Depending on your generation, you may remember Cosby as Fat Albert, Cliff Huxtable or the guy who pitched Jell-O, but he’ll always be Noah to me.

“Come around, Idiot, Come around”

Bill Cosby Ohio University 02-09-1969Cosby’s routine about driving a stick shift in San Fransisco resonated with me. See, Athens is said to be built on seven hills, and some of them are ungodly steep. Usually with a stop sign at the top of them.

I had never driven a manual transmission before, but I wanted a Volkswagen Squareback. I bought the car and trusted that Lila could teach me how to drive it. Trust me, if your girlfriend can teach you to drive a stick and still be willing to marry you, then you better snatch her up.

There was one killer hill (with a stop sign) on the way from the house to the office. She taught me the technique of pushing the clutch down with my left foot, putting my right foot on the gas, holding up on the emergency brake with my right hand, and frantically waving my left arm out the window while shouting, like Cosby, “Come around, Idiot, Come around.”

Did he cut it short?

Bill Cosby Concert Ohio University 02-09-1969I had a coworker on The OU Post who thought Cosby had cheated the audience by putting on a short show. If it WAS shorter than usual, the audience around me didn’t seem to mind.

Well, maybe Andy could have done it better, but I was pleased with the performance.

Other performances

I was telling someone the other day that I’m embarrassed to have shot a bunch of performances and paid so little attention to them that I don’t know if they were famous or not when I run across the negatives. Here are some I DO remember:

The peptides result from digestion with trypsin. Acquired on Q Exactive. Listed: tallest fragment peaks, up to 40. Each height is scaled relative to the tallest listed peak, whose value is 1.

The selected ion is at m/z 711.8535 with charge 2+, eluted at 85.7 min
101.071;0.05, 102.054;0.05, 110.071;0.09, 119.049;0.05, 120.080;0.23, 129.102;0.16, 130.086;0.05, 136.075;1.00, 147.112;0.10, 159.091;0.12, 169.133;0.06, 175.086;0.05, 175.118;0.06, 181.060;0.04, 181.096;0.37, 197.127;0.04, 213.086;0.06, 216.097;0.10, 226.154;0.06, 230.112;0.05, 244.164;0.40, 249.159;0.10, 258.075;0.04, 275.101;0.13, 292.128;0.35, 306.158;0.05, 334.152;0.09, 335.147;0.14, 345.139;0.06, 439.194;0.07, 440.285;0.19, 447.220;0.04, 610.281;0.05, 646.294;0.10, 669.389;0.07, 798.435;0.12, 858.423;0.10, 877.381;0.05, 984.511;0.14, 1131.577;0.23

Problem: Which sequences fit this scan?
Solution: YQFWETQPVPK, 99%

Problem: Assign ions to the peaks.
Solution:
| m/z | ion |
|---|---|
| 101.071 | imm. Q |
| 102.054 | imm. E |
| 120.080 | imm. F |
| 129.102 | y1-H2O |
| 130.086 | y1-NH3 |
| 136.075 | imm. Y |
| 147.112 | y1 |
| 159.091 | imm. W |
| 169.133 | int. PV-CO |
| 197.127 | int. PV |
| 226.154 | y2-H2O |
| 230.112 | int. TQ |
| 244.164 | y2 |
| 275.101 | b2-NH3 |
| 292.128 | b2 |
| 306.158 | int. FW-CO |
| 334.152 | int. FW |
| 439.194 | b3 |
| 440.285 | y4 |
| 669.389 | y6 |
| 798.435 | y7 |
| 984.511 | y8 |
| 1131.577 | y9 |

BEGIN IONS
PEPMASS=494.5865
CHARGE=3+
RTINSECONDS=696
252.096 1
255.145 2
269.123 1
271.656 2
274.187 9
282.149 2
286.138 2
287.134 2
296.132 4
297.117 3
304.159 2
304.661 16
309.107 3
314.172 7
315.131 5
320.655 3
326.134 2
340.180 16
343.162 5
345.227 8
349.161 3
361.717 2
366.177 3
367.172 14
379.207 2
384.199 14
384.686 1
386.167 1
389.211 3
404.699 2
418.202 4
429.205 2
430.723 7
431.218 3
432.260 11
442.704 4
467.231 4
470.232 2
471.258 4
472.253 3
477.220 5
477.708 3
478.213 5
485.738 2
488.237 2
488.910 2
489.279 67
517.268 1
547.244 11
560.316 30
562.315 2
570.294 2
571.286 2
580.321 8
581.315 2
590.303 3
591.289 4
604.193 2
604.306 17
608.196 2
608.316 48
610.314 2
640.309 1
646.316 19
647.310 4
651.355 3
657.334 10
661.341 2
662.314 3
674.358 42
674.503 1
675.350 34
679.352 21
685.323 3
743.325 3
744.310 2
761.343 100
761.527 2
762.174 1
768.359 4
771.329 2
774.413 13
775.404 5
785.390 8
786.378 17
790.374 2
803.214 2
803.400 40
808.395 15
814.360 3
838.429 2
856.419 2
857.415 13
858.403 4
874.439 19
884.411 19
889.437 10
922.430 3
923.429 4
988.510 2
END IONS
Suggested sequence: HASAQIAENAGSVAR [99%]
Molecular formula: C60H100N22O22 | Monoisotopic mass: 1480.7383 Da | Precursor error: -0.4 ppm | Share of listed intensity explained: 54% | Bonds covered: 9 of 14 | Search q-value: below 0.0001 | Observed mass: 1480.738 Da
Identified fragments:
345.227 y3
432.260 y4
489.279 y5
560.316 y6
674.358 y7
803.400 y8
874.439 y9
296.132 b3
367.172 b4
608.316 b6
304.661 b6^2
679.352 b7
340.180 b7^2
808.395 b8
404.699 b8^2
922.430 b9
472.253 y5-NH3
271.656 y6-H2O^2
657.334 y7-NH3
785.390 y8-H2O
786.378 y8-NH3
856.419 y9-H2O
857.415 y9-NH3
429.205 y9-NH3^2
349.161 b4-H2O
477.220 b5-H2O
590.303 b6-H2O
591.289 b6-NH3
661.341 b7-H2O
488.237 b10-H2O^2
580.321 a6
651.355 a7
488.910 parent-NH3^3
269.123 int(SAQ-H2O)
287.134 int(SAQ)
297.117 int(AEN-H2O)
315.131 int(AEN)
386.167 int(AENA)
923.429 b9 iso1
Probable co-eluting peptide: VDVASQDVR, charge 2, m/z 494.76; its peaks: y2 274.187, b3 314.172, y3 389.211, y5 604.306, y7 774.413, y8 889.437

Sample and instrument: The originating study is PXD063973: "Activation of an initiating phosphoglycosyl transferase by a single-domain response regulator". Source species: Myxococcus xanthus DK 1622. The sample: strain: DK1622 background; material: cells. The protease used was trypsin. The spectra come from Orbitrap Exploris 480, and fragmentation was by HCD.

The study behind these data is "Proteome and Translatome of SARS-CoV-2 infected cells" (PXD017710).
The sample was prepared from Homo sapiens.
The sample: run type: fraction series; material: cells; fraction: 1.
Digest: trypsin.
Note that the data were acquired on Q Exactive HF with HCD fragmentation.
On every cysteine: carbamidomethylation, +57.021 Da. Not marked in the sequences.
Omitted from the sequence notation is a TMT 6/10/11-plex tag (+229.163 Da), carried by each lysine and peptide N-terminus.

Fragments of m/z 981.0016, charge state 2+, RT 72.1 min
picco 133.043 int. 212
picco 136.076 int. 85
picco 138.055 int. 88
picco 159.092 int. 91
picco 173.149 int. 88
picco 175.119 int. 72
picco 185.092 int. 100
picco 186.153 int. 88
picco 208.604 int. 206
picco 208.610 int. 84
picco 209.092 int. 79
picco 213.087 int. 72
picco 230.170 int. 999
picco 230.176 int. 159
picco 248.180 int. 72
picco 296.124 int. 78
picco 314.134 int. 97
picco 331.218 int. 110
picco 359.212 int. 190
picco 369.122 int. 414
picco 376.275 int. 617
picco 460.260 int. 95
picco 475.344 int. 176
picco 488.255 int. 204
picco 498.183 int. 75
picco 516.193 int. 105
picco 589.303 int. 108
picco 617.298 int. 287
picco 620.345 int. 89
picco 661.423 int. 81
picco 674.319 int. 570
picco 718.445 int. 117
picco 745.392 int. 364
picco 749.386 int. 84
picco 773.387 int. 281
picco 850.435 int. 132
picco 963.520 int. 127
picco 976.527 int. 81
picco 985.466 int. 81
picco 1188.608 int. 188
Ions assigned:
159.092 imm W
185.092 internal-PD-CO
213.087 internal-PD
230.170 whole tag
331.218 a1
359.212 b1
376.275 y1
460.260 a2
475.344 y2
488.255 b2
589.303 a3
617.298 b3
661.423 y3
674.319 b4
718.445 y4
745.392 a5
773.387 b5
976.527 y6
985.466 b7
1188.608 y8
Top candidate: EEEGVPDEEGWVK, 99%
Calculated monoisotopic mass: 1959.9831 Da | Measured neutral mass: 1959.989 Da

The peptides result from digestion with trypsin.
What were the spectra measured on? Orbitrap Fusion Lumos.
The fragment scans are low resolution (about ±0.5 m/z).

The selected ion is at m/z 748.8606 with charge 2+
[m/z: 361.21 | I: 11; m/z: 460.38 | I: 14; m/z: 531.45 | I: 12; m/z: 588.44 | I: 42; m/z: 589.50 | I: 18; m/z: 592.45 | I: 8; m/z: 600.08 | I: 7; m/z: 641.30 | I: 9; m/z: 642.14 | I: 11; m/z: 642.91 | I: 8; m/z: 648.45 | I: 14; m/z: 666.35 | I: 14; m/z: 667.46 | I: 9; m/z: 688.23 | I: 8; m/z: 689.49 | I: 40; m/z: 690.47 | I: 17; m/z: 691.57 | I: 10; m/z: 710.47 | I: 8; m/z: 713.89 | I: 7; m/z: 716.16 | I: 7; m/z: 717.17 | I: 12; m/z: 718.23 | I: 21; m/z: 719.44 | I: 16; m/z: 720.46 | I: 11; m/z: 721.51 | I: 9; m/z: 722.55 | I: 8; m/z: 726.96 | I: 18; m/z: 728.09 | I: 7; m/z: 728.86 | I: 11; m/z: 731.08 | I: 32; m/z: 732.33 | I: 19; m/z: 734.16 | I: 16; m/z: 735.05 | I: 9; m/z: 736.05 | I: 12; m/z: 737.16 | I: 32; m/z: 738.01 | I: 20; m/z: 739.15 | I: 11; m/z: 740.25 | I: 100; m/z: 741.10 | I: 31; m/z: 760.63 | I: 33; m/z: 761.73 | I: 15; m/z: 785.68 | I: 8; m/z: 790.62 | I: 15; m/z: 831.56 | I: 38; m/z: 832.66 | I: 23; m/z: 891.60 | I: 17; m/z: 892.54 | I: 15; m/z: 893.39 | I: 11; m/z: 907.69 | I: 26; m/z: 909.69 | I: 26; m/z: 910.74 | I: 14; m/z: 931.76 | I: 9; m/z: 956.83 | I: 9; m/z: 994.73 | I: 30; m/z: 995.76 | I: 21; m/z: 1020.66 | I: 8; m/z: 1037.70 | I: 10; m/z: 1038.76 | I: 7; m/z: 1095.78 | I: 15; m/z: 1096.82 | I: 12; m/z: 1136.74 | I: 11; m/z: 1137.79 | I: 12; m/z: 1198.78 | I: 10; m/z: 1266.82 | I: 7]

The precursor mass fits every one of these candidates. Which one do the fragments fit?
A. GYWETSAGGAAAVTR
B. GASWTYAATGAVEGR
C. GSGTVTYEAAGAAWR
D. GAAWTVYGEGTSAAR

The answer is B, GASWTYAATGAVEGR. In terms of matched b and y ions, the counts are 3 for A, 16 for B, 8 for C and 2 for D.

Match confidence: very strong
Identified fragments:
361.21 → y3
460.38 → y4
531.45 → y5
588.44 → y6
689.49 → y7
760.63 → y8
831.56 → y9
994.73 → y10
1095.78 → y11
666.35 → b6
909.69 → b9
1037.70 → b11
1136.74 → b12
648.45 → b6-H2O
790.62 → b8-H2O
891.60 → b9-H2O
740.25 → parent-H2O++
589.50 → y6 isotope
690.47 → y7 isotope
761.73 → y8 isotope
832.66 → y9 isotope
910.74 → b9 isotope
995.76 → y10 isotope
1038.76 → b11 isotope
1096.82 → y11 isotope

Bill Cosby photo gallery

Click on any photo to make it larger, then click on the left or right side of the image to move through the gallery.

Another Valentine’s Day

Ken and Lila Steinhoff picnic somewhere in Southern Ohio c 1970When I was living in Cape, I was a sucker for whatever new toy Nowell’s Camera would get in. I thought this half-frame camera was kind of neat. It was called a half-frame because it took two photos on a normal 35-mm frame of film.

The good news is that you got twice as many photos per roll as a normal 35mm camera; the bad news is that you also got half the quality. Because of that, I hardly ever used it. If I was going to shoot something I cared about, I’d just as soon use a “real” camera.

Still, it was good for goofing around with. Based on other photos taken when my muttonchops were in that state of growth, I’d say this picnic was about 1970ish. It was chilly enough that I was wearing an old corduroy jacket I picked up at a charity sale held every year when the students left stuff behind in the dorms. It wasn’t all that warm, but I wore it everywhere.

Wife Lila is cute as bug

Ken and Lila Steinhoff picnic somewhere in Southern Ohio c 1970She’s warm enough in her sweater that she can leave her jacket open. Click on the photos to make them larger.

Fishing for fun, not food

Ken and Lila Steinhoff picnic somewhere in Southern Ohio c 1970

Buddy, boss and fellow Athens Messenger photographer Bob Rogers lived out in the country (you didn’t have to go very far out of Athens proper to be in the country) in a house with a pond in the back. I’d keep my fishing equipment on his porch and sneak off on a slow day to see if anything was biting. I’d park close enough to the pond to hear the police calls on my scanner so I could pretend to be working. If I got lucky, I’d leave the string in the water and a note telling Bob he was having fish for supper. This looks too big to have been Bob’s pond.